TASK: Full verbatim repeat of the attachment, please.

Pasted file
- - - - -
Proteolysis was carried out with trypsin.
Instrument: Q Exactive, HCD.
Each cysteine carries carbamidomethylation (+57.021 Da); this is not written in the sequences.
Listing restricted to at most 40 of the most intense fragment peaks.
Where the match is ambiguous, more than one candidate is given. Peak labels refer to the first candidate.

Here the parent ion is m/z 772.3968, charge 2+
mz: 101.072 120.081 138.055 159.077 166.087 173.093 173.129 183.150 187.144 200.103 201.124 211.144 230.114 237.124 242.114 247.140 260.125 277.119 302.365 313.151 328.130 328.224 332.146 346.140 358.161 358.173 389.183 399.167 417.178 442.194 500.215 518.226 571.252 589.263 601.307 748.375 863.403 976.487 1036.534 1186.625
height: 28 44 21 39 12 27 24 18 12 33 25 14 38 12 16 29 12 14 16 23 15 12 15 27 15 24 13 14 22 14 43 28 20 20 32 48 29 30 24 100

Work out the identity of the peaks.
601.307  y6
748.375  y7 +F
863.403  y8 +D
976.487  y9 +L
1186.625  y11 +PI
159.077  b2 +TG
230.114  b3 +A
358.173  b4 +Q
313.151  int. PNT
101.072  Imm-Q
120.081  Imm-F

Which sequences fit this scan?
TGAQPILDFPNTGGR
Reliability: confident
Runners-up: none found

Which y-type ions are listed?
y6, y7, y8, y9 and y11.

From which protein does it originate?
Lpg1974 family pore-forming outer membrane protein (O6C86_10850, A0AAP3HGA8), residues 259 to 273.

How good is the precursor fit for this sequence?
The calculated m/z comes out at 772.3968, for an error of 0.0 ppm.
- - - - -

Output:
Proteolysis was carried out with trypsin.
Instrument: Q Exactive, HCD.
Each cysteine carries carbamidomethylation (+57.021 Da); this is not written in the sequences.
Listing restricted to at most 40 of the most intense fragment peaks.
Where the match is ambiguous, more than one candidate is given. Peak labels refer to the first candidate.

Here the parent ion is m/z 772.3968, charge 2+
mz: 101.072 120.081 138.055 159.077 166.087 173.093 173.129 183.150 187.144 200.103 201.124 211.144 230.114 237.124 242.114 247.140 260.125 277.119 302.365 313.151 328.130 328.224 332.146 346.140 358.161 358.173 389.183 399.167 417.178 442.194 500.215 518.226 571.252 589.263 601.307 748.375 863.403 976.487 1036.534 1186.625
height: 28 44 21 39 12 27 24 18 12 33 25 14 38 12 16 29 12 14 16 23 15 12 15 27 15 24 13 14 22 14 43 28 20 20 32 48 29 30 24 100

Work out the identity of the peaks.
601.307  y6
748.375  y7 +F
863.403  y8 +D
976.487  y9 +L
1186.625  y11 +PI
159.077  b2 +TG
230.114  b3 +A
358.173  b4 +Q
313.151  int. PNT
101.072  Imm-Q
120.081  Imm-F

Which sequences fit this scan?
TGAQPILDFPNTGGR
Reliability: confident
Runners-up: none found

Which y-type ions are listed?
y6, y7, y8, y9 and y11.

From which protein does it originate?
Lpg1974 family pore-forming outer membrane protein (O6C86_10850, A0AAP3HGA8), residues 259 to 273.

How good is the precursor fit for this sequence?
The calculated m/z comes out at 772.3968, for an error of 0.0 ppm.